As many of our readers are already aware, on October 7, 2016 (the Memorial of Our Lady of the Rosary) I issued my first pastoral letter to the Archdiocese of Portland.  The letter concerns how we will read and apply Pope Francis’ Post-Synodal Apostolic Exhortation, Amoris Laetitia (AL), here in our local Church in western Oregon.  My pastoral letter, entitled “A True and Living Icon”, can be found at

So what is a pastoral letter?  As the name implies, it is a letter from the “pastor” (shepherd) of the diocese to the people (flock) entrusted to his care.  My letter is addressed to all of the clergy, religious and lay faithful of the Archdiocese.  It is an exercise of the office of bishop to teach, encourage, exhort, console, direct, correct, etc.  Bishops have been writing to their flocks since the time of the Apostles (e.g. the letters of St. Paul and the “pastoral epistles” of the New Testament).

My first pastoral letter is concerned with how Amoris Laetitia (AL) can be read in no other way but within the context of the whole body of Catholic doctrine and practice.  As I said when AL was first released:

“…this exhortation cannot be read in isolation.  That is a danger that I frequently see when the Church issues a new document, even by the Pope.  Some people will latch on to the new, thinking that this is we need to read or know.  Amoris Laetitia, like any Church document, must be read within the broader body of teaching that the Church has developed over the last 2000 years, going back to the very words of Jesus himself.”

“So Amoris Laetitia must be read, understood and interpreted within this broader context of teaching.  I would especially recommend that it be read in relation to the profound teaching of St. John Paul II on marriage, family and human sexuality.  Pope Benedict XVI also gave us some very relevant teaching in this regard.” (Catholic Sentinel, 5/19/2016)

I along with many other bishops have the concern that some are misusing AL in ways that are not consistent with this broader context of Catholic teaching on faith and morals and sacramental practice.  It is this that I am addressing primarily in “A True and Living Icon.”  Allow me to give a thumbnail sketch of my letter, not meant to replace an actual reading of it.

I begin with emphasizing that the covenant of marriage is a true and living icon (image), capable of revealing to us the triune God whom we love, serve and worship.  This is Pope Francis’ image taken from AL.  The permanent indissoluble covenant of marriage reflects the inner life of the Holy Trinity and also God’s eternal covenant with us in his Son, Jesus Christ.

Next there is a discussion of how the Church always teaches in continuity with Sacred Scripture and with Sacred Tradition, which is the fullness of divine revelation and the deposit of faith God has revealed to us.  The Church always teaches in continuity, and never in rupture from what has gone before.  She does this under the promised guidance of the Holy Spirit.  Doctrine can develop, but never be altered.  The indissolubility of the marriage bond is part of this perennial teaching of the Church, going back to the very words of Jesus himself.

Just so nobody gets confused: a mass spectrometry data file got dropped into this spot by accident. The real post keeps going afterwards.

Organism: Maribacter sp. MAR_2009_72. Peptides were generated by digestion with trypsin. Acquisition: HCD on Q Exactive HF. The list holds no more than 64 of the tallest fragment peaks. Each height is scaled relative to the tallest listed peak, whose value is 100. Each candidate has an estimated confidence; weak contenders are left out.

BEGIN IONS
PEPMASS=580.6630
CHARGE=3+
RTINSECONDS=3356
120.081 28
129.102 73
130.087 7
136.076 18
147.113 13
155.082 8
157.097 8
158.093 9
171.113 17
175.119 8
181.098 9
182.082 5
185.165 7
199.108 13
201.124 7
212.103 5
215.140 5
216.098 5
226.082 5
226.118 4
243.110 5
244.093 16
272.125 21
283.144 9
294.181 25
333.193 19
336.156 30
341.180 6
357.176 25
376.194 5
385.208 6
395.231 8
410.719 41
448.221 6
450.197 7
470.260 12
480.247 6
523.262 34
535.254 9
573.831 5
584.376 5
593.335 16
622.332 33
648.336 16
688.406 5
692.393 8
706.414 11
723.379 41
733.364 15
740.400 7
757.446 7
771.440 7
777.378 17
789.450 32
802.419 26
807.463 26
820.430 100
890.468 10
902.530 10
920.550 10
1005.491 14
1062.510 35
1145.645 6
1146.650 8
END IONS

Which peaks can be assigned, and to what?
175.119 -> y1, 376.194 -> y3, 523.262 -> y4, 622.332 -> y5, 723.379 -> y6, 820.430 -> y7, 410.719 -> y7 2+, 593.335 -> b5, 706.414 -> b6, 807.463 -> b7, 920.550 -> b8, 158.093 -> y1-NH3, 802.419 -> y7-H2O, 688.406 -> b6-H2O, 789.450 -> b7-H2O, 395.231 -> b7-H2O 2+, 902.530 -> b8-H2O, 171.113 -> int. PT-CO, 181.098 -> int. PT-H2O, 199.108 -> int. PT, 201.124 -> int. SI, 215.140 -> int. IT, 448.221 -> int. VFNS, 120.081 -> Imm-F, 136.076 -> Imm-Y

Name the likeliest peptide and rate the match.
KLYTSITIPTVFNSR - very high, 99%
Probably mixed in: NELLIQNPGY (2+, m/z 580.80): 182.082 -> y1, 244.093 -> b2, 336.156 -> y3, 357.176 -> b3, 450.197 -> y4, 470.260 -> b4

What then follows is a serious discussion of three primary misuses of AL that have arisen in the wake of its publication.  These misuses constitute a violation of the very principle that is stated above, namely that the Church must always teach and practically live in continuity with the living Tradition of what has gone before.

The first misuse of some passages of AL by some is that individual conscience can make legitimate actions that go against a divine commandment.  While recognizing the dignity and importance of an individual’s conscience, the judgement of conscience is not a law unto itself, nor can conscience rightly disregard or supplant the commandments of God as taught by the Church.  A person must obey the voice of conscience, but conscience can err, and therefore must be properly formed.

The second misuse of some passages of AL is to imply that under certain circumstances or conditions, God’s commandments do not apply.  The Church has soundly rejected this moral position.  When God commands a prohibition (“Thou shall not kill”, “Thou shall not commit adultery”, etc.), they do not admit of exceptions.  While a person’s culpability for a sinful action can be diminished or even eliminated due to, for example, ignorance or lack of freedom, the divine prohibition remains.

The third misuse of passages from AL that is troublesome is to imply that some people are too weak to fulfill the divine commandments, and are therefore exempted from them.  This is a very disturbing position because it in effect denies the power of God’s grace and empties the Cross of its power to transform lives. 

The Church must be ready and willing, as Pope Francis has exhorted us, to accompany people on their spiritual journey.  She must be like a field hospital helping the fragile and the wounded.  She must recognize that people struggle to fully live up to the supreme call to holiness, and fall short of the mark.  We all do.  I do.  But the Church must always remain faithful to her mission and to her Savior in proposing the path that leads to true happiness, holiness, peace and joy.

Please read my pastoral letter in full.  It is not the only and final word in the Archdiocese of Portland on Amoris Laetitia, but it provides the foundation and framework with which AL will be understood and applied.  Stay tuned!